The Scoop on Supplements for Teens

By Reva Schlanger MS, RD

 

Adolescence is a time of excitement and dread. Changes are happening both physically and mentally at this period in a person’s life. According to the World Health Organization, adolescence is the phase of life between childhood and adulthood, from ages 10-19.1 This is a crucial time to create healthy habits as it lays the groundwork for adulthood. While a lot of our needs can be fulfilled through our dietary intake, teenagers tend to be missing out on one or more key nutrients. This is related to several things including picky eating, allergies, growth, and hormonal changes.

 

In this blog we will explore the key micronutrients (i.e., vitamins and minerals) needed for proper teenage health, how to get an adequate amount of these micronutrients, when dietary supplements are indicated, and the safety of taking supplements.

 

Which Vitamins/Minerals are Most Important for Teenagers?

 

While teenagers need all the same vitamins and minerals as everyone else, there are a few important ones to highlight. Calcium, Vitamin D, and Iron are particularly important for puberty and proper growth development. Note that while a child can take individual supplements, multivitamins are usually the easiest way to ensure your child is adequately and safely meeting his/her needs without the risk of over supplementing.

 

Calcium

Calcium is vital for the healthy development of bones and teeth. Children grow mostly during their teenage years so adequate calcium is especially important now. This will help allow a child to grow and develop properly. Not getting enough calcium can lead to osteoporosis (weak, porous bones) which is irreversible.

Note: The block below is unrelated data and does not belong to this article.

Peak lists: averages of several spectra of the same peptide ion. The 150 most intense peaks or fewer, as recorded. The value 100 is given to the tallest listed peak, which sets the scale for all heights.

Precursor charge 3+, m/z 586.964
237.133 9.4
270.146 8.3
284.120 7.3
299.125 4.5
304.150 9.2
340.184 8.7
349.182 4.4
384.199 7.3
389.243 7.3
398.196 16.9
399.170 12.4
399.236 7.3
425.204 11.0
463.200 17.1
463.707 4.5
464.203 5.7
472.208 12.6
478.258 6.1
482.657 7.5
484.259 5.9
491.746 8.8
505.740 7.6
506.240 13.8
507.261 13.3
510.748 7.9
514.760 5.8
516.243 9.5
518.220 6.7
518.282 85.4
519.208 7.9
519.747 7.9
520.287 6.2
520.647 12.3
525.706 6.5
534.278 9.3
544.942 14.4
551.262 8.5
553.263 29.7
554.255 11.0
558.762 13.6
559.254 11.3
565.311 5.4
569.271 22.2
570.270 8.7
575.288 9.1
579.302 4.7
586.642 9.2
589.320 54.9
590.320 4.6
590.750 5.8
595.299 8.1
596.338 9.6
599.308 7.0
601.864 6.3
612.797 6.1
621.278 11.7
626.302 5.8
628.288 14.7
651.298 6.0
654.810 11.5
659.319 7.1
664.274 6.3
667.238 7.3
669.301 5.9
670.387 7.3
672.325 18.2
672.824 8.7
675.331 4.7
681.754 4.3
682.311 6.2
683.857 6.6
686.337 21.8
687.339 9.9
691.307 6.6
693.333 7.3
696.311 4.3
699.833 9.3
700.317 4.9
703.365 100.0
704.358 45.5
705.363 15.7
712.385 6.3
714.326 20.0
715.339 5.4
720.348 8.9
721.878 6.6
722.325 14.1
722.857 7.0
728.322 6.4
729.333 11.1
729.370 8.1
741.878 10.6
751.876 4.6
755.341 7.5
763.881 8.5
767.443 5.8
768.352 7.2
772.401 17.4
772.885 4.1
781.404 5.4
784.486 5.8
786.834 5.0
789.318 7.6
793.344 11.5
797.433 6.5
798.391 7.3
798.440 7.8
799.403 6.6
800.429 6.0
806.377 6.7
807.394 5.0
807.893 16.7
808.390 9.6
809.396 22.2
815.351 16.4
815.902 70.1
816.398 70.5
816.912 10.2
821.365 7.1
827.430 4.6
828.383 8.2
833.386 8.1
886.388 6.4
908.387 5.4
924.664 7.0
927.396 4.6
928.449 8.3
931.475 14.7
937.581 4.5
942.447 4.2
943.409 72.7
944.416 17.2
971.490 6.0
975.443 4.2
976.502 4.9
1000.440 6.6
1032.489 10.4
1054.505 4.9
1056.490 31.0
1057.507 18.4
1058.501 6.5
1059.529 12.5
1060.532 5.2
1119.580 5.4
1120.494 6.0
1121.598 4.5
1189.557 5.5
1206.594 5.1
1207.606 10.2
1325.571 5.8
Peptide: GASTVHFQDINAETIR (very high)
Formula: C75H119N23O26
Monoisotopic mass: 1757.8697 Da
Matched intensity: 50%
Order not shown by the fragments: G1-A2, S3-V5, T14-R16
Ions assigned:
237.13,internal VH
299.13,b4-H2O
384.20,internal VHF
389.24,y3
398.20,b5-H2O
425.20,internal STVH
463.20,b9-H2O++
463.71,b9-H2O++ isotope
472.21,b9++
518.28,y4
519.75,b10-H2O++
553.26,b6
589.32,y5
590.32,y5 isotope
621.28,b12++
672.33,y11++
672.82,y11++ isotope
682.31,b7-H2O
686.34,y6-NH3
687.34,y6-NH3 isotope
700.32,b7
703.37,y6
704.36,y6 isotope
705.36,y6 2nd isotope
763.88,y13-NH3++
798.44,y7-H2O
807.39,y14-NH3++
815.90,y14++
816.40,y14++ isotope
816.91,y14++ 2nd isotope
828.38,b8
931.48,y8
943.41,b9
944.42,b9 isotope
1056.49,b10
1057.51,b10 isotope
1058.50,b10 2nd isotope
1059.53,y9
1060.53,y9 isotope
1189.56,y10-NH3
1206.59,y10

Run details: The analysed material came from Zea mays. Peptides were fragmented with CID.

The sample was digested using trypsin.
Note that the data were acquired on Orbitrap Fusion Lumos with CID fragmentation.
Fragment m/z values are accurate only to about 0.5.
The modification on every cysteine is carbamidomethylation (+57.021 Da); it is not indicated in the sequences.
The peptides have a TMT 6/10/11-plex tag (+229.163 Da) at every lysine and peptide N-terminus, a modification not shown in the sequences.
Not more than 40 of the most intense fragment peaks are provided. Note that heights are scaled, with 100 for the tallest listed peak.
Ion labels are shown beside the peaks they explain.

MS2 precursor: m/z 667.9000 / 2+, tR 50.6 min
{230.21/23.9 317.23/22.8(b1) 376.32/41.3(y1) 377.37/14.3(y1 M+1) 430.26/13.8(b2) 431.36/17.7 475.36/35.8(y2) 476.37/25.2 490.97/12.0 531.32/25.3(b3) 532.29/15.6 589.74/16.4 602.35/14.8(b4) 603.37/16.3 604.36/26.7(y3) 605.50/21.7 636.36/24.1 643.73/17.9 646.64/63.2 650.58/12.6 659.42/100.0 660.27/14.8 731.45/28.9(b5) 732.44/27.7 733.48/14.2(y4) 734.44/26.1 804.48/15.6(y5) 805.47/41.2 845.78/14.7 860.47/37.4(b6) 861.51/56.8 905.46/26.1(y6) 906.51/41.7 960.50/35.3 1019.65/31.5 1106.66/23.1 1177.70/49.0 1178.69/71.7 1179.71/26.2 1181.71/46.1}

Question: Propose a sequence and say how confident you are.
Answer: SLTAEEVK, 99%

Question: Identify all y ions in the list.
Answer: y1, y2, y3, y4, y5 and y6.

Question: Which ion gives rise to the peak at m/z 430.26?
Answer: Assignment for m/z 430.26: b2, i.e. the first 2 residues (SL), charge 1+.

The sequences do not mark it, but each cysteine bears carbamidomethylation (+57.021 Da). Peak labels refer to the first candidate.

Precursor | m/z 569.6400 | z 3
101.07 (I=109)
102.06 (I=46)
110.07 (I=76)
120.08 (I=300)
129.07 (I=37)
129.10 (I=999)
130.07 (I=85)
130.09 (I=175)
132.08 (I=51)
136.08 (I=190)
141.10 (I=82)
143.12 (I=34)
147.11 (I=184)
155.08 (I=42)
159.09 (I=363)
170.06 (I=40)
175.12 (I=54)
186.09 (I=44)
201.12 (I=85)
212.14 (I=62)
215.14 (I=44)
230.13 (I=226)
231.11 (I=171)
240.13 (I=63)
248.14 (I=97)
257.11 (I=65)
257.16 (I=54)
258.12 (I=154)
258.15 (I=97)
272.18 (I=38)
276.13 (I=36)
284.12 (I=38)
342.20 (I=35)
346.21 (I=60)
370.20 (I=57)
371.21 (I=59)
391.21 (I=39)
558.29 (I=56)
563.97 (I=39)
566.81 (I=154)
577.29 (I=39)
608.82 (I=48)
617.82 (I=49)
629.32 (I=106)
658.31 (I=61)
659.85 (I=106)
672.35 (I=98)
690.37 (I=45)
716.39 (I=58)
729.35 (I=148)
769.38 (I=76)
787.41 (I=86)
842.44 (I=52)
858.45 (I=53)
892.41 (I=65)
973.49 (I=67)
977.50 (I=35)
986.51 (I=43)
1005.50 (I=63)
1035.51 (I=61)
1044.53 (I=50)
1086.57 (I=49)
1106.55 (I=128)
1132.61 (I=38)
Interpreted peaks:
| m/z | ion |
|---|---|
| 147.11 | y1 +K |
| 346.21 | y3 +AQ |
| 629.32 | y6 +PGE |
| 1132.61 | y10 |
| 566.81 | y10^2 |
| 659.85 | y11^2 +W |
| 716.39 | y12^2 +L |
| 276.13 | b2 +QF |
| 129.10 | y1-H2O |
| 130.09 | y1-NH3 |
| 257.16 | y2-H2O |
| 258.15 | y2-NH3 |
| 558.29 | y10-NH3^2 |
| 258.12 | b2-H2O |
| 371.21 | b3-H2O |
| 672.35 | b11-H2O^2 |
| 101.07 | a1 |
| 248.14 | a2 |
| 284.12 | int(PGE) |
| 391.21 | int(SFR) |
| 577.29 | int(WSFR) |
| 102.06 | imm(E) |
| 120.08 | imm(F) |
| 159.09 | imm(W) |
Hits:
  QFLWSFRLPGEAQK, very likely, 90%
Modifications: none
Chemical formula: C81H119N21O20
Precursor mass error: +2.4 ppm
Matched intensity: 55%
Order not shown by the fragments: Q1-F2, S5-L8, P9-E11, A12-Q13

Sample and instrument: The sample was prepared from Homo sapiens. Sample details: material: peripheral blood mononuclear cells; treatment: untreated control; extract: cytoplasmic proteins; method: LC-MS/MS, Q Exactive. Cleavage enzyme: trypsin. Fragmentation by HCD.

Calcium is found in a lot of dairy products including milks, cheese, and yogurts. It can also be found in some dark leafy green vegetables (think broccoli or kale). Having a dairy allergy or following a vegan diet can put your teen at risk for deficiency. One helpful way to get the RDA (recommended dietary allowance) for calcium is to take calcium supplements. Remember to speak to your medical profession or registered dietitian prior to choosing a supplement.

Vitamin D

Vitamin D is a fat-soluble vitamin (meaning we need adequate fat in our diet to absorb it) that we can get through sunlight – hence why it is called the sunshine vitamin. We can also find it in certain foods like oily fish (salmon, sardines, herring), egg yolks and fortified foods like milk, orange juice and cereals.

Vitamin D helps increase intestinal absorption of calcium and phosphate. This means that if you are deficient in Vitamin D, you likely will be deficient in calcium. If you remember, calcium is needed for bone growth and strength so Vitamin D deficiency can stunt normal development in adolescence.

Summertime may be easier to get enough Vitamin D since the sun is shining daily. In the fall and winter, it is more difficult to get our daily dose of Vitamin D. Taking a Vitamin D supplement in tandem with eating vitamin D rich foods can help reduce risk of deficiency.